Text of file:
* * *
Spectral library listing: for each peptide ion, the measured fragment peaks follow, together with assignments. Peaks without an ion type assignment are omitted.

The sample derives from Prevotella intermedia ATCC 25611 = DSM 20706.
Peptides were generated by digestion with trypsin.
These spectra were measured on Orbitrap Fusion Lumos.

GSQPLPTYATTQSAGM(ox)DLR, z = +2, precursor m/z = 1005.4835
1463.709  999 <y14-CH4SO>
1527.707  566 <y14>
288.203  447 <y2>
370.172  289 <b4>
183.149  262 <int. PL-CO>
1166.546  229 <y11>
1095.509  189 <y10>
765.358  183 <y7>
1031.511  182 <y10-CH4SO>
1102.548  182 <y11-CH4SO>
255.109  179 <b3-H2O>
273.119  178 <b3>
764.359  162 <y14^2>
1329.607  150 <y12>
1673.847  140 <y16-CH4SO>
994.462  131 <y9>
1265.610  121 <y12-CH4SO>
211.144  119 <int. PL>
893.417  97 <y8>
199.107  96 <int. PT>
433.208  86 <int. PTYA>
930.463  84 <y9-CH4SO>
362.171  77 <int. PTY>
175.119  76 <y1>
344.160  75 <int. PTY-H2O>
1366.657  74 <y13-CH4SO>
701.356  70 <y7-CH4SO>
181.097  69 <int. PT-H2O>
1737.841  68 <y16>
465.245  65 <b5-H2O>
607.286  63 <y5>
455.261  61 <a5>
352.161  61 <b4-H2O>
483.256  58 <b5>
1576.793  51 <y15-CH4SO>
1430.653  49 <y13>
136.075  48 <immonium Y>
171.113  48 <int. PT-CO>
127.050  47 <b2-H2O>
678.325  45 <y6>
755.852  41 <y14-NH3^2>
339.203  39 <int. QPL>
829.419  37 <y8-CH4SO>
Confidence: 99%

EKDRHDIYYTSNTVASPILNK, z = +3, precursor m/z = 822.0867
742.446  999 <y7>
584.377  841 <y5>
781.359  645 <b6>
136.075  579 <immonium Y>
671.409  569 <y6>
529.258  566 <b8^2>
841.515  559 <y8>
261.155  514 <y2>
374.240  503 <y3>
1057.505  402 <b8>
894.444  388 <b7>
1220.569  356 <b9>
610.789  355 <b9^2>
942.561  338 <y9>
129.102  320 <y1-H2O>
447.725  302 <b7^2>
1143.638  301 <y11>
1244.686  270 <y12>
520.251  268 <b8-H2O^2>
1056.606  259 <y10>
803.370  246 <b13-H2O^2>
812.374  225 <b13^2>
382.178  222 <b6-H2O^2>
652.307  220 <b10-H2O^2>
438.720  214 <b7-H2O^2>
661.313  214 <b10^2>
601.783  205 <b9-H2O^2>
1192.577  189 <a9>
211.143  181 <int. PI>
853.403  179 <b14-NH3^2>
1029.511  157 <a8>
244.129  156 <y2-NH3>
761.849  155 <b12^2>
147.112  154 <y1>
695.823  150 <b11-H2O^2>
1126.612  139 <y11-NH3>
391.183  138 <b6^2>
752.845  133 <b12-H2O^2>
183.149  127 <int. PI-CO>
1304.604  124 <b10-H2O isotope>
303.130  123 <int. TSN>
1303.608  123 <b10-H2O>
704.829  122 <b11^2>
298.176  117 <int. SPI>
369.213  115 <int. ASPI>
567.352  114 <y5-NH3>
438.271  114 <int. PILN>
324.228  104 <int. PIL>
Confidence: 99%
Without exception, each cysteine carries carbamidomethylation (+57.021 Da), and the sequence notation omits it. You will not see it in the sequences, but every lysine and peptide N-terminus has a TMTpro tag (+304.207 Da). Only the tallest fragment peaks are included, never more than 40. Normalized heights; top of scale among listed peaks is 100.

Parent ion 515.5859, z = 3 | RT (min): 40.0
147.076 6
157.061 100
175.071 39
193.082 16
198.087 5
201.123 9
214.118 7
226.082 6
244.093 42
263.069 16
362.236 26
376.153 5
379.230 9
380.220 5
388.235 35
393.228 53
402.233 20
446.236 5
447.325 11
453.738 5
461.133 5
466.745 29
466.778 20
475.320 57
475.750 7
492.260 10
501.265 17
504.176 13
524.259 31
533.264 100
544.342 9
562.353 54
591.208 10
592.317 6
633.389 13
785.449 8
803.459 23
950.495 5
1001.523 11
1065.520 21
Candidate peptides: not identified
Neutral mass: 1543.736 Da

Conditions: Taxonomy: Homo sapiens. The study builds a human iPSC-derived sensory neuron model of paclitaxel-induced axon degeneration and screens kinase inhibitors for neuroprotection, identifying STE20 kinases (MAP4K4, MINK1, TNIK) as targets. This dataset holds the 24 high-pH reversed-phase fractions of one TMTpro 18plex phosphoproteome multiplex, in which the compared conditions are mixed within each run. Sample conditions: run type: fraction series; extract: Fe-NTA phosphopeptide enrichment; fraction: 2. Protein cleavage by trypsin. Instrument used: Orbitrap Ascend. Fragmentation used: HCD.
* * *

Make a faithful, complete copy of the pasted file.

Spectral library listing: for each peptide ion, the measured fragment peaks follow, together with assignments. Peaks without an ion type assignment are omitted.

The sample derives from Prevotella intermedia ATCC 25611 = DSM 20706.
Peptides were generated by digestion with trypsin.
These spectra were measured on Orbitrap Fusion Lumos.

GSQPLPTYATTQSAGM(ox)DLR, z = +2, precursor m/z = 1005.4835
1463.709  999 <y14-CH4SO>
1527.707  566 <y14>
288.203  447 <y2>
370.172  289 <b4>
183.149  262 <int. PL-CO>
1166.546  229 <y11>
1095.509  189 <y10>
765.358  183 <y7>
1031.511  182 <y10-CH4SO>
1102.548  182 <y11-CH4SO>
255.109  179 <b3-H2O>
273.119  178 <b3>
764.359  162 <y14^2>
1329.607  150 <y12>
1673.847  140 <y16-CH4SO>
994.462  131 <y9>
1265.610  121 <y12-CH4SO>
211.144  119 <int. PL>
893.417  97 <y8>
199.107  96 <int. PT>
433.208  86 <int. PTYA>
930.463  84 <y9-CH4SO>
362.171  77 <int. PTY>
175.119  76 <y1>
344.160  75 <int. PTY-H2O>
1366.657  74 <y13-CH4SO>
701.356  70 <y7-CH4SO>
181.097  69 <int. PT-H2O>
1737.841  68 <y16>
465.245  65 <b5-H2O>
607.286  63 <y5>
455.261  61 <a5>
352.161  61 <b4-H2O>
483.256  58 <b5>
1576.793  51 <y15-CH4SO>
1430.653  49 <y13>
136.075  48 <immonium Y>
171.113  48 <int. PT-CO>
127.050  47 <b2-H2O>
678.325  45 <y6>
755.852  41 <y14-NH3^2>
339.203  39 <int. QPL>
829.419  37 <y8-CH4SO>
Confidence: 99%

EKDRHDIYYTSNTVASPILNK, z = +3, precursor m/z = 822.0867
742.446  999 <y7>
584.377  841 <y5>
781.359  645 <b6>
136.075  579 <immonium Y>
671.409  569 <y6>
529.258  566 <b8^2>
841.515  559 <y8>
261.155  514 <y2>
374.240  503 <y3>
1057.505  402 <b8>
894.444  388 <b7>
1220.569  356 <b9>
610.789  355 <b9^2>
942.561  338 <y9>
129.102  320 <y1-H2O>
447.725  302 <b7^2>
1143.638  301 <y11>
1244.686  270 <y12>
520.251  268 <b8-H2O^2>
1056.606  259 <y10>
803.370  246 <b13-H2O^2>
812.374  225 <b13^2>
382.178  222 <b6-H2O^2>
652.307  220 <b10-H2O^2>
438.720  214 <b7-H2O^2>
661.313  214 <b10^2>
601.783  205 <b9-H2O^2>
1192.577  189 <a9>
211.143  181 <int. PI>
853.403  179 <b14-NH3^2>
1029.511  157 <a8>
244.129  156 <y2-NH3>
761.849  155 <b12^2>
147.112  154 <y1>
695.823  150 <b11-H2O^2>
1126.612  139 <y11-NH3>
391.183  138 <b6^2>
752.845  133 <b12-H2O^2>
183.149  127 <int. PI-CO>
1304.604  124 <b10-H2O isotope>
303.130  123 <int. TSN>
1303.608  123 <b10-H2O>
704.829  122 <b11^2>
298.176  117 <int. SPI>
369.213  115 <int. ASPI>
567.352  114 <y5-NH3>
438.271  114 <int. PILN>
324.228  104 <int. PIL>
Confidence: 99%
Without exception, each cysteine carries carbamidomethylation (+57.021 Da), and the sequence notation omits it. You will not see it in the sequences, but every lysine and peptide N-terminus has a TMTpro tag (+304.207 Da). Only the tallest fragment peaks are included, never more than 40. Normalized heights; top of scale among listed peaks is 100.

Parent ion 515.5859, z = 3 | RT (min): 40.0
147.076 6
157.061 100
175.071 39
193.082 16
198.087 5
201.123 9
214.118 7
226.082 6
244.093 42
263.069 16
362.236 26
376.153 5
379.230 9
380.220 5
388.235 35
393.228 53
402.233 20
446.236 5
447.325 11
453.738 5
461.133 5
466.745 29
466.778 20
475.320 57
475.750 7
492.260 10
501.265 17
504.176 13
524.259 31
533.264 100
544.342 9
562.353 54
591.208 10
592.317 6
633.389 13
785.449 8
803.459 23
950.495 5
1001.523 11
1065.520 21
Candidate peptides: not identified
Neutral mass: 1543.736 Da

Conditions: Taxonomy: Homo sapiens. The study builds a human iPSC-derived sensory neuron model of paclitaxel-induced axon degeneration and screens kinase inhibitors for neuroprotection, identifying STE20 kinases (MAP4K4, MINK1, TNIK) as targets. This dataset holds the 24 high-pH reversed-phase fractions of one TMTpro 18plex phosphoproteome multiplex, in which the compared conditions are mixed within each run. Sample conditions: run type: fraction series; extract: Fe-NTA phosphopeptide enrichment; fraction: 2. Protein cleavage by trypsin. Instrument used: Orbitrap Ascend. Fragmentation used: HCD.